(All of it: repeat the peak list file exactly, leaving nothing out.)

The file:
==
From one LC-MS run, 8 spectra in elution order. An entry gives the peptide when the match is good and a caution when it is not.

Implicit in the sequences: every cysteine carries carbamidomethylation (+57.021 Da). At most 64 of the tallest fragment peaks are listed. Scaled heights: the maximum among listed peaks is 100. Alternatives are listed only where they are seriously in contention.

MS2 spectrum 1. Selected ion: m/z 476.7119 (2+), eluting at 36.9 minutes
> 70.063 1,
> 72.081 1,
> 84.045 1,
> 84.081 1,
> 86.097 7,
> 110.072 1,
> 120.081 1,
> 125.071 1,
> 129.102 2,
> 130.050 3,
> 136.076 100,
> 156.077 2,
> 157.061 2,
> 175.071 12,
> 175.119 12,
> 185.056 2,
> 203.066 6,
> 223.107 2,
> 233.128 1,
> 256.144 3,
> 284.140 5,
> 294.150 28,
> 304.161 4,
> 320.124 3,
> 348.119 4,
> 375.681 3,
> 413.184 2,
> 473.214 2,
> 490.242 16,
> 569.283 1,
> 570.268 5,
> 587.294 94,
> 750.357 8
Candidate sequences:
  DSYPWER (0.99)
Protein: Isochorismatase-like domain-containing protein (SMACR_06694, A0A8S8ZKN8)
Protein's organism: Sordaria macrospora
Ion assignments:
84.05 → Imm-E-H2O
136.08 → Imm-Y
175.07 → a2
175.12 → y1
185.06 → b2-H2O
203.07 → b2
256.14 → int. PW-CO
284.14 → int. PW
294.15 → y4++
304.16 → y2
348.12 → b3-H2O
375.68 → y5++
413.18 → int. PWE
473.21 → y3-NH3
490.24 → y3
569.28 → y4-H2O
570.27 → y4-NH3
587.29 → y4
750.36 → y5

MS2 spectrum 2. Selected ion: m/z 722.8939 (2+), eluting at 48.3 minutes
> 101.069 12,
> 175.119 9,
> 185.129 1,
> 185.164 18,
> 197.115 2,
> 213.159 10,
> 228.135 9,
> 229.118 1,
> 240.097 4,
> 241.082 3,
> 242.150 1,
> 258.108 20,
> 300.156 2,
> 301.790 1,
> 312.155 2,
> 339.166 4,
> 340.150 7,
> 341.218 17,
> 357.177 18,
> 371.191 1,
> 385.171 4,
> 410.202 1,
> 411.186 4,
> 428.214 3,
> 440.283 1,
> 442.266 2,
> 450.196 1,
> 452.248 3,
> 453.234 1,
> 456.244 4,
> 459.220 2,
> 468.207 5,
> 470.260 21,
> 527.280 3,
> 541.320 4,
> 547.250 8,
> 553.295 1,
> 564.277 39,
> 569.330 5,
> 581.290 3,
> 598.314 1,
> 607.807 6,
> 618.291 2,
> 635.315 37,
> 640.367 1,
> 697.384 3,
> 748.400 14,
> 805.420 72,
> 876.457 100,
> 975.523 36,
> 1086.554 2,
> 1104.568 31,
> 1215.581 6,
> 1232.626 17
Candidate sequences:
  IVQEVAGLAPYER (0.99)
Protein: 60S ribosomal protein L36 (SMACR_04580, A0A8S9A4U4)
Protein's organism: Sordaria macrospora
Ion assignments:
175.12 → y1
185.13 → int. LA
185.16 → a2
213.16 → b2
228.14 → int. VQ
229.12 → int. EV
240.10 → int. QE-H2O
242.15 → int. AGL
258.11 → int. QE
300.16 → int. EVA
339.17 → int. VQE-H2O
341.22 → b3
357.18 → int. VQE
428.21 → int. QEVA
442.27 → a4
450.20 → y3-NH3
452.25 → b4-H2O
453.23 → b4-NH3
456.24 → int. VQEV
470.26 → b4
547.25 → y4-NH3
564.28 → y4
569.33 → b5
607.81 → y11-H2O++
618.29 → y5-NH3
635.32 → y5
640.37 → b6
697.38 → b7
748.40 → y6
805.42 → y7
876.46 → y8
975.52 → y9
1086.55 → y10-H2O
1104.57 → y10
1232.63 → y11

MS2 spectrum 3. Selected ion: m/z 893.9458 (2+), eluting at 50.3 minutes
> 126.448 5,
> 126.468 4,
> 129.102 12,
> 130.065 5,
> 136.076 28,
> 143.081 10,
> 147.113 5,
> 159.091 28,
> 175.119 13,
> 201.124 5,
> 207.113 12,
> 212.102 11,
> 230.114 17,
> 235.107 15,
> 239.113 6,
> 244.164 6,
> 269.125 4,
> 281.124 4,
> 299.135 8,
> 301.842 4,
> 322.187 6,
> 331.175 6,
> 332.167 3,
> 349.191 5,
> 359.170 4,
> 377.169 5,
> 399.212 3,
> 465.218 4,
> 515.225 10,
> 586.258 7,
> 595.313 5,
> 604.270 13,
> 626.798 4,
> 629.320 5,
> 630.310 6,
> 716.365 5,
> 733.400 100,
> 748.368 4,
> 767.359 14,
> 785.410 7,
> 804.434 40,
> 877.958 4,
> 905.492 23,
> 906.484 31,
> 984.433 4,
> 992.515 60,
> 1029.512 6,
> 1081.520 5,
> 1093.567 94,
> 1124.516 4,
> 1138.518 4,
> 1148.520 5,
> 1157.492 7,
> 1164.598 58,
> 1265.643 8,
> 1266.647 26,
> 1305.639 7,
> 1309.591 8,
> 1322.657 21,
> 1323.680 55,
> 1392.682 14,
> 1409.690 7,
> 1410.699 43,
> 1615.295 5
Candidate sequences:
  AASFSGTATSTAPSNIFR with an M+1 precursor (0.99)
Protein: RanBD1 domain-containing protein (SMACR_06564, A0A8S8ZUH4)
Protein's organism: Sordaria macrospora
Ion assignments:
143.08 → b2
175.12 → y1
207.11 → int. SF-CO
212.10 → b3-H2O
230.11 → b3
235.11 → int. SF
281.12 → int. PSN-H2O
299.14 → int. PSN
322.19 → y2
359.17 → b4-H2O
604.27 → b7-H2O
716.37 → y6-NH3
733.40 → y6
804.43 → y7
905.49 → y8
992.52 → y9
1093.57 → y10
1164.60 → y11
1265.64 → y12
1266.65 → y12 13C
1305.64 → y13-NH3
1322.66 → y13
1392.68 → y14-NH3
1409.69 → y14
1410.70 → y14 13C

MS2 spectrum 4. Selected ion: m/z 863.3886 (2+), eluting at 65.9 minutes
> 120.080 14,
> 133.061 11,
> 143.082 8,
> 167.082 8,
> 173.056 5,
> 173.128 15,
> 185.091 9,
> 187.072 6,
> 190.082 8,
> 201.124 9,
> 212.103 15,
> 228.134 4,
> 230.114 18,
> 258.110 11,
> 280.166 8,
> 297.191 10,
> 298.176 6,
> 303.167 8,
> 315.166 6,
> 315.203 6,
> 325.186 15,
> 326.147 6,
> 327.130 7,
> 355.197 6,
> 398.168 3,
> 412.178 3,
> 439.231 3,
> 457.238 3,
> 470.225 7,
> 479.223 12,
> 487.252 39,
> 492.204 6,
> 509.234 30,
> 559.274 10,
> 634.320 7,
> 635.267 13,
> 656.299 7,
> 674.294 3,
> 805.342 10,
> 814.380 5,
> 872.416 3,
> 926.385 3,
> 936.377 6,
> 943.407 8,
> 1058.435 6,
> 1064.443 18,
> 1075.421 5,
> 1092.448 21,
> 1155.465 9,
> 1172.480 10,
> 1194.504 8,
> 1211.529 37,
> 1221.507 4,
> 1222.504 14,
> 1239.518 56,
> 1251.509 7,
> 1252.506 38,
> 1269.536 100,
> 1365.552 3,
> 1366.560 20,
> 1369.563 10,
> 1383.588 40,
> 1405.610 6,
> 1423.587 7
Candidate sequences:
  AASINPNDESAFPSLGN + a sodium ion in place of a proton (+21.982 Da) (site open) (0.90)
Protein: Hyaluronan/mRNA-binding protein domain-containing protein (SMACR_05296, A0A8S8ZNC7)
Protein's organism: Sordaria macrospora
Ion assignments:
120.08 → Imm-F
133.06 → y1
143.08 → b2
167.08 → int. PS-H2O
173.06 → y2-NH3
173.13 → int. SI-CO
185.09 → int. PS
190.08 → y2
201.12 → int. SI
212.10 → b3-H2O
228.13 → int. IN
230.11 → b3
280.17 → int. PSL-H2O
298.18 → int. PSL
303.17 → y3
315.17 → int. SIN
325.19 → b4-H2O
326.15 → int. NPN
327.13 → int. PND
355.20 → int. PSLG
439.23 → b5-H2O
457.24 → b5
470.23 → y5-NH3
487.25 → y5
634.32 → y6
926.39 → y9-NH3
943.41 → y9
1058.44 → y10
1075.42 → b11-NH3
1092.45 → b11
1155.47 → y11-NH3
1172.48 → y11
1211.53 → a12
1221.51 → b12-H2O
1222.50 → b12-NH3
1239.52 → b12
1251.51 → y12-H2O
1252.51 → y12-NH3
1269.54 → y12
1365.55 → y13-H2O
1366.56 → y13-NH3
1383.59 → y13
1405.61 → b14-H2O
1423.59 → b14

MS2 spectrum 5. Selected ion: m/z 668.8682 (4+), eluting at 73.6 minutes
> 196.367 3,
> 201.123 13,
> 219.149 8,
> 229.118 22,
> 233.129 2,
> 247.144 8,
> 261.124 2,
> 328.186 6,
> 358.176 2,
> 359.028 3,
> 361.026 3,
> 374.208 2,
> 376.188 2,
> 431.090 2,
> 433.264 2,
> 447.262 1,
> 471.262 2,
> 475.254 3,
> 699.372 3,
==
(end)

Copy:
From one LC-MS run, 8 spectra in elution order. An entry gives the peptide when the match is good and a caution when it is not.

Implicit in the sequences: every cysteine carries carbamidomethylation (+57.021 Da). At most 64 of the tallest fragment peaks are listed. Scaled heights: the maximum among listed peaks is 100. Alternatives are listed only where they are seriously in contention.

MS2 spectrum 1. Selected ion: m/z 476.7119 (2+), eluting at 36.9 minutes
> 70.063 1,
> 72.081 1,
> 84.045 1,
> 84.081 1,
> 86.097 7,
> 110.072 1,
> 120.081 1,
> 125.071 1,
> 129.102 2,
> 130.050 3,
> 136.076 100,
> 156.077 2,
> 157.061 2,
> 175.071 12,
> 175.119 12,
> 185.056 2,
> 203.066 6,
> 223.107 2,
> 233.128 1,
> 256.144 3,
> 284.140 5,
> 294.150 28,
> 304.161 4,
> 320.124 3,
> 348.119 4,
> 375.681 3,
> 413.184 2,
> 473.214 2,
> 490.242 16,
> 569.283 1,
> 570.268 5,
> 587.294 94,
> 750.357 8
Candidate sequences:
  DSYPWER (0.99)
Protein: Isochorismatase-like domain-containing protein (SMACR_06694, A0A8S8ZKN8)
Protein's organism: Sordaria macrospora
Ion assignments:
84.05 → Imm-E-H2O
136.08 → Imm-Y
175.07 → a2
175.12 → y1
185.06 → b2-H2O
203.07 → b2
256.14 → int. PW-CO
284.14 → int. PW
294.15 → y4++
304.16 → y2
348.12 → b3-H2O
375.68 → y5++
413.18 → int. PWE
473.21 → y3-NH3
490.24 → y3
569.28 → y4-H2O
570.27 → y4-NH3
587.29 → y4
750.36 → y5

MS2 spectrum 2. Selected ion: m/z 722.8939 (2+), eluting at 48.3 minutes
> 101.069 12,
> 175.119 9,
> 185.129 1,
> 185.164 18,
> 197.115 2,
> 213.159 10,
> 228.135 9,
> 229.118 1,
> 240.097 4,
> 241.082 3,
> 242.150 1,
> 258.108 20,
> 300.156 2,
> 301.790 1,
> 312.155 2,
> 339.166 4,
> 340.150 7,
> 341.218 17,
> 357.177 18,
> 371.191 1,
> 385.171 4,
> 410.202 1,
> 411.186 4,
> 428.214 3,
> 440.283 1,
> 442.266 2,
> 450.196 1,
> 452.248 3,
> 453.234 1,
> 456.244 4,
> 459.220 2,
> 468.207 5,
> 470.260 21,
> 527.280 3,
> 541.320 4,
> 547.250 8,
> 553.295 1,
> 564.277 39,
> 569.330 5,
> 581.290 3,
> 598.314 1,
> 607.807 6,
> 618.291 2,
> 635.315 37,
> 640.367 1,
> 697.384 3,
> 748.400 14,
> 805.420 72,
> 876.457 100,
> 975.523 36,
> 1086.554 2,
> 1104.568 31,
> 1215.581 6,
> 1232.626 17
Candidate sequences:
  IVQEVAGLAPYER (0.99)
Protein: 60S ribosomal protein L36 (SMACR_04580, A0A8S9A4U4)
Protein's organism: Sordaria macrospora
Ion assignments:
175.12 → y1
185.13 → int. LA
185.16 → a2
213.16 → b2
228.14 → int. VQ
229.12 → int. EV
240.10 → int. QE-H2O
242.15 → int. AGL
258.11 → int. QE
300.16 → int. EVA
339.17 → int. VQE-H2O
341.22 → b3
357.18 → int. VQE
428.21 → int. QEVA
442.27 → a4
450.20 → y3-NH3
452.25 → b4-H2O
453.23 → b4-NH3
456.24 → int. VQEV
470.26 → b4
547.25 → y4-NH3
564.28 → y4
569.33 → b5
607.81 → y11-H2O++
618.29 → y5-NH3
635.32 → y5
640.37 → b6
697.38 → b7
748.40 → y6
805.42 → y7
876.46 → y8
975.52 → y9
1086.55 → y10-H2O
1104.57 → y10
1232.63 → y11

MS2 spectrum 3. Selected ion: m/z 893.9458 (2+), eluting at 50.3 minutes
> 126.448 5,
> 126.468 4,
> 129.102 12,
> 130.065 5,
> 136.076 28,
> 143.081 10,
> 147.113 5,
> 159.091 28,
> 175.119 13,
> 201.124 5,
> 207.113 12,
> 212.102 11,
> 230.114 17,
> 235.107 15,
> 239.113 6,
> 244.164 6,
> 269.125 4,
> 281.124 4,
> 299.135 8,
> 301.842 4,
> 322.187 6,
> 331.175 6,
> 332.167 3,
> 349.191 5,
> 359.170 4,
> 377.169 5,
> 399.212 3,
> 465.218 4,
> 515.225 10,
> 586.258 7,
> 595.313 5,
> 604.270 13,
> 626.798 4,
> 629.320 5,
> 630.310 6,
> 716.365 5,
> 733.400 100,
> 748.368 4,
> 767.359 14,
> 785.410 7,
> 804.434 40,
> 877.958 4,
> 905.492 23,
> 906.484 31,
> 984.433 4,
> 992.515 60,
> 1029.512 6,
> 1081.520 5,
> 1093.567 94,
> 1124.516 4,
> 1138.518 4,
> 1148.520 5,
> 1157.492 7,
> 1164.598 58,
> 1265.643 8,
> 1266.647 26,
> 1305.639 7,
> 1309.591 8,
> 1322.657 21,
> 1323.680 55,
> 1392.682 14,
> 1409.690 7,
> 1410.699 43,
> 1615.295 5
Candidate sequences:
  AASFSGTATSTAPSNIFR with an M+1 precursor (0.99)
Protein: RanBD1 domain-containing protein (SMACR_06564, A0A8S8ZUH4)
Protein's organism: Sordaria macrospora
Ion assignments:
143.08 → b2
175.12 → y1
207.11 → int. SF-CO
212.10 → b3-H2O
230.11 → b3
235.11 → int. SF
281.12 → int. PSN-H2O
299.14 → int. PSN
322.19 → y2
359.17 → b4-H2O
604.27 → b7-H2O
716.37 → y6-NH3
733.40 → y6
804.43 → y7
905.49 → y8
992.52 → y9
1093.57 → y10
1164.60 → y11
1265.64 → y12
1266.65 → y12 13C
1305.64 → y13-NH3
1322.66 → y13
1392.68 → y14-NH3
1409.69 → y14
1410.70 → y14 13C

MS2 spectrum 4. Selected ion: m/z 863.3886 (2+), eluting at 65.9 minutes
> 120.080 14,
> 133.061 11,
> 143.082 8,
> 167.082 8,
> 173.056 5,
> 173.128 15,
> 185.091 9,
> 187.072 6,
> 190.082 8,
> 201.124 9,
> 212.103 15,
> 228.134 4,
> 230.114 18,
> 258.110 11,
> 280.166 8,
> 297.191 10,
> 298.176 6,
> 303.167 8,
> 315.166 6,
> 315.203 6,
> 325.186 15,
> 326.147 6,
> 327.130 7,
> 355.197 6,
> 398.168 3,
> 412.178 3,
> 439.231 3,
> 457.238 3,
> 470.225 7,
> 479.223 12,
> 487.252 39,
> 492.204 6,
> 509.234 30,
> 559.274 10,
> 634.320 7,
> 635.267 13,
> 656.299 7,
> 674.294 3,
> 805.342 10,
> 814.380 5,
> 872.416 3,
> 926.385 3,
> 936.377 6,
> 943.407 8,
> 1058.435 6,
> 1064.443 18,
> 1075.421 5,
> 1092.448 21,
> 1155.465 9,
> 1172.480 10,
> 1194.504 8,
> 1211.529 37,
> 1221.507 4,
> 1222.504 14,
> 1239.518 56,
> 1251.509 7,
> 1252.506 38,
> 1269.536 100,
> 1365.552 3,
> 1366.560 20,
> 1369.563 10,
> 1383.588 40,
> 1405.610 6,
> 1423.587 7
Candidate sequences:
  AASINPNDESAFPSLGN + a sodium ion in place of a proton (+21.982 Da) (site open) (0.90)
Protein: Hyaluronan/mRNA-binding protein domain-containing protein (SMACR_05296, A0A8S8ZNC7)
Protein's organism: Sordaria macrospora
Ion assignments:
120.08 → Imm-F
133.06 → y1
143.08 → b2
167.08 → int. PS-H2O
173.06 → y2-NH3
173.13 → int. SI-CO
185.09 → int. PS
190.08 → y2
201.12 → int. SI
212.10 → b3-H2O
228.13 → int. IN
230.11 → b3
280.17 → int. PSL-H2O
298.18 → int. PSL
303.17 → y3
315.17 → int. SIN
325.19 → b4-H2O
326.15 → int. NPN
327.13 → int. PND
355.20 → int. PSLG
439.23 → b5-H2O
457.24 → b5
470.23 → y5-NH3
487.25 → y5
634.32 → y6
926.39 → y9-NH3
943.41 → y9
1058.44 → y10
1075.42 → b11-NH3
1092.45 → b11
1155.47 → y11-NH3
1172.48 → y11
1211.53 → a12
1221.51 → b12-H2O
1222.50 → b12-NH3
1239.52 → b12
1251.51 → y12-H2O
1252.51 → y12-NH3
1269.54 → y12
1365.55 → y13-H2O
1366.56 → y13-NH3
1383.59 → y13
1405.61 → b14-H2O
1423.59 → b14

MS2 spectrum 5. Selected ion: m/z 668.8682 (4+), eluting at 73.6 minutes
> 196.367 3,
> 201.123 13,
> 219.149 8,
> 229.118 22,
> 233.129 2,
> 247.144 8,
> 261.124 2,
> 328.186 6,
> 358.176 2,
> 359.028 3,
> 361.026 3,
> 374.208 2,
> 376.188 2,
> 431.090 2,
> 433.264 2,
> 447.262 1,
> 471.262 2,
> 475.254 3,
> 699.372 3,